CEP REPORT, OSA – CIVIL SOCIETY DEMANDS FULL TRANSPARENCY

Press statement by Kua Kia Soong, SUARAM Adviser 28 Aug 2018

Civil society strongly protests the Prime Minister’s decision to keep the Council of Eminent Persons (CEP) 100-day report secret simply by saying it is the government’s business. He has also announced that the Official Secrets Act 1972 will stay despite the Pakatan Harapan (PH) coalition’s promised revision prior to GE14. This is in total contradiction to the new government’s commitment to total transparency during the exposes of the Najib administration just after the May elections.

Civil Society will not be complicit in compromising human rights

NGOs like SUARAM that submitted their reports to the Institutional Reforms Committee (IRC) certainly want their submissions to be made public so that the public knows that we are not complicit in the new government’s reneging on their GE14 promises. Since the May elections, many of our human rights demands have not been met and these include not just the OSA but also detention-without-trial laws, the Sedition Act, child marriages, harassment of LGBTQ and the violations of indigenous peoples’ rights. If the PH government does not make the CEP report public, the people may think that the government acted on our recommendations. Thus, may I suggest that the PH government releases the IRC report since it was submitted separately to the CEP.

CEP’s reputation at stake

The old BN government used to say that the OSA was needed for national security. Now the new PH government says that submissions to the CEP are “sensitive” and that some businesses may suffer. Really? Does it justify Rafizi’s charges under the OSA then since he wasn’t sensitive enough to the health of the corporation he was exposing? After the cows and condos scandal he raised to deserve the charges under the OSA, he might well say, “What a load of bullocks!”

The CEP needs to be reminded that they will be held culpable in Dr Mahathir’s recent decisions which are not just contradictory to the PH manifesto but look like the repeat of Mahathir 1.0. These include the announcement that Khazanah will be privatised for Bumiputera interests and the new national car project Proton 2.0. Presumably, the Prime Minister was advised by his Council of Eminent Persons on these decisions? If not, how are we to know when the CEP report is kept secret? I am afraid, they will have to live with their tarnished reputation.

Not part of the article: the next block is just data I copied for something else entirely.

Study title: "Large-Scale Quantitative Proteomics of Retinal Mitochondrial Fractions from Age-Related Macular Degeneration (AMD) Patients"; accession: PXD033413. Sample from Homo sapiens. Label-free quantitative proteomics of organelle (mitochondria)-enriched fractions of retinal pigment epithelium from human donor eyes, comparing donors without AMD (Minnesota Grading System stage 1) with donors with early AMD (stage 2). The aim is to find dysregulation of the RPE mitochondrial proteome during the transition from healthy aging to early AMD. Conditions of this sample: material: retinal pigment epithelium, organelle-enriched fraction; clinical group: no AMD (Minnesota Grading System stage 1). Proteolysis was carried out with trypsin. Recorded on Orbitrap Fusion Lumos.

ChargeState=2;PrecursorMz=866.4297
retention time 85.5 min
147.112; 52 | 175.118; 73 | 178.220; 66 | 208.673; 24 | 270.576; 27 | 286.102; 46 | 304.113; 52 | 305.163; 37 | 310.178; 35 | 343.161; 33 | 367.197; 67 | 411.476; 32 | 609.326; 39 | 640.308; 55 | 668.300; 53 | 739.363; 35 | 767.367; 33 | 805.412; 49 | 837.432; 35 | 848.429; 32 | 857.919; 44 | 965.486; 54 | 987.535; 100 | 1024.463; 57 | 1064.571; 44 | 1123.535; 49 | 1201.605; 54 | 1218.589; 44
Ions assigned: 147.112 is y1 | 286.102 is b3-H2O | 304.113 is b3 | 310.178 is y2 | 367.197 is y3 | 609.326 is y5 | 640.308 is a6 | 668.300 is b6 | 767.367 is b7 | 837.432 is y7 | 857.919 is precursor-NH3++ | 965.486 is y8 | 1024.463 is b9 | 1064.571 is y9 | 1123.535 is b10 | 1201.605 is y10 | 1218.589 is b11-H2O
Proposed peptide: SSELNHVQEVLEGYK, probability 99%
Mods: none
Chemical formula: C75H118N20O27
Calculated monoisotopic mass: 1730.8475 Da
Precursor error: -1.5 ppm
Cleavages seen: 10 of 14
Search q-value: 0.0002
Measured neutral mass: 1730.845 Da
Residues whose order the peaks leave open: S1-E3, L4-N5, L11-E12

PH reneging on more election promises

This is what was promised Malaysians in PH’s Buku Harapan by PH leader Zaid Ibrahim:

“A promise that the Official Secrets Act 1972 in its current form will be repealed will tell Malaysians that corrupt leaders can no longer hide behind draconian legislation. If this act is repealed, our ministers, top civil servants and police chiefs in future will no longer be so filthy rich to steal as they like. It will tell the people that those in the government will not be able to classify documents as official secrets at whim. With this act of revocation, those who have stolen government property will find themselves facing the attention of the world…”

If I quoted all the statements condemning the OSA by former dissidents who now sit in the new government, they would run into reams. I still remember the rousing speeches against the OSA by all these former “democrats” since the seventies. These are recorded in a publication by Gurmit Singh during the Eighties titled: “No to Secrets”.

Even more recently on 17 Aug 2017, DAP supremo Lim Kit Siang told a forum that “the Pakatan Harapan coalition will repeal the Official Secrets Act (OSA) and replace it with and a new Freedom of Information Act if it comes into power at the next elections… we are committed to work towards the repeal of the OSA and fight for its inclusion in the PH manifesto to show its commitment to transparency in line with the spirit of the “New Malaysia”.

The infringement of the rule of law by the OSA was best summed up by Param Cumaraswamy, former President of the Malaysian Bar in 1986:

“With the definition of official secret so wide, coupled with the one-year minimum sentence and the power of the courts curtailed, there is no doubt that the OSA infringes the concept of the rule of law. It confers wide discretionary powers on public officers without adequate protection against abuse. The powers of our courts, which are traditionally the guardians of our freedoms, will be curtailed. The right to free speech and expression guaranteed under our Constitution will be unduly restricted…”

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